Visitors needn’t be worrying there will be nothing for them with the climb closed because there is so much else besides that in the culture here. It’s not just inside the park and if we have the right support to take tourists outside it will benefit everyone. People might say there is no one living on the homelands but they hold good potential for tourists. We want support from the government to hear what we need and help us. We have a lot to offer in this country. There are so many other smaller places that still have cultural significance that we can share publicly. So instead of tourists feeling disappointed in what they can do here they can experience the homelands with Anangu and really enjoy the fact that they learnt so much more about culture.
Whitefellas see the land in economic terms where Anangu see it as Tjukurpa. If the Tjukurpa is gone so is everything. We want to hold on to our culture. If we don’t it could disappear completely in another 50 or 100 years. We have to be strong to avoid this. The government needs to respect what we are saying about our culture in the same way it expects us to abide by its laws. It doesn’t work with money. Money is transient, it comes and goes like the wind. In Anangu culture Tjukurpa is ever lasting.
Years ago, Anangu went to work on the stations [livestock ranches]. They were working for station managers who wanted to mark the boundaries of their properties at a time when Anangu were living in the bush. Anangu were the ones who built the fences as boundaries to accord with whitefella law, to protect animal stock. It was Anangu labour that created the very thing that excluded them from their own land. This was impossible to fathom for us! Why have we built these fences that lock us out? I was the one that did it! I built a fence for that person who doesn’t want anything to do with me and now I’m on the outside. This is just one example of our situation today.
You might also think of it in terms of what would happen if I started making and selling coca cola here without a license. The coca cola company would probably not allow it and I’d have to close it in order to avoid being taken to court. This is something similar for Anangu.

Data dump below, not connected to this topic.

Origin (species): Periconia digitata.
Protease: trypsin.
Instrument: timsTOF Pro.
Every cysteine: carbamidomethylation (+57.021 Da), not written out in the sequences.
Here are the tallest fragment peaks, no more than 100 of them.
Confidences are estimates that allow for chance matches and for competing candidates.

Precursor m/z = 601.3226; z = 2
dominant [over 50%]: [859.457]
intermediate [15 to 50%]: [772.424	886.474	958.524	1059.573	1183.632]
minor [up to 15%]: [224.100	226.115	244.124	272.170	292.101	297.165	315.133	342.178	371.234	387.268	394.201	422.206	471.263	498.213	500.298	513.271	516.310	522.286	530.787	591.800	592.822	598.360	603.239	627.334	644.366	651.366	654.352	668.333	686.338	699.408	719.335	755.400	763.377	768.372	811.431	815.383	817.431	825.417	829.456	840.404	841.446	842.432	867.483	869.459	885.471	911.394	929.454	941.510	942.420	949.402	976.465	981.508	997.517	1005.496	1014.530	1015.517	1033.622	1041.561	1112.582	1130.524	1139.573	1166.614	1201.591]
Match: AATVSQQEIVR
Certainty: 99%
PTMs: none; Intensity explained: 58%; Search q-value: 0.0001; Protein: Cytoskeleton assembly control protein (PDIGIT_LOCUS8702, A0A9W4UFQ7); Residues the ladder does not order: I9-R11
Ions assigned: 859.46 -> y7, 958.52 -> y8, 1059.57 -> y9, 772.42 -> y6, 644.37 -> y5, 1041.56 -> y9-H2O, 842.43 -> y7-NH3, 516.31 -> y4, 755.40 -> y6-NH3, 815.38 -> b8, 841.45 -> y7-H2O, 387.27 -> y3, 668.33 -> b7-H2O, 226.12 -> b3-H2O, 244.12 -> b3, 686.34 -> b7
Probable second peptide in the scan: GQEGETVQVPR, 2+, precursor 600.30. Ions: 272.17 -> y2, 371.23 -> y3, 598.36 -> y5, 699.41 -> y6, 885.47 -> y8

A long time ago they brought one of the boulders from the Devil’s Marbles to Alice Springs. From the time they brought it down Anangu kept trying to tell people it shouldn’t have been brought here. They talked about it for so long that many people had passed away in the meantime before their concerns were understood and it was returned. People had finally understood the Anangu perspective.
That’s the same as here. We’ve talked about it for so long and now we’re able to close the climb. It’s about protection through combining two systems, the government and Anangu. Anangu have a governing system but the whitefella government has been acting in a way that breaches our laws. Please don’t break our law, we need to be united and respect both.
Over the years Anangu have felt a sense of intimidation, as if someone is holding a gun to our heads to keep it open. Please don’t hold us to ransom … This decision is for both Anangu and non-Anangu together to feel proud about; to realise, of course it’s the right thing to close the ‘playground’.
The land has law and culture. We welcome tourists here. Closing the climb is not something to feel upset about but a cause for celebration.
Let’s come together; let’s close it together.
This article by Sammy Wilson, Chair of the Uluru-Kata Tjuta National Park Board of Management, was originally published on The Conversation (CC BY-ND 4.0; the “GT” Blog used different images and added a little more information to the introductory paragraphs).
Featured image: Dawn view of Uluru with Kata Tjuta in the background. Enhanced image by Leonard G. via Wikimedia.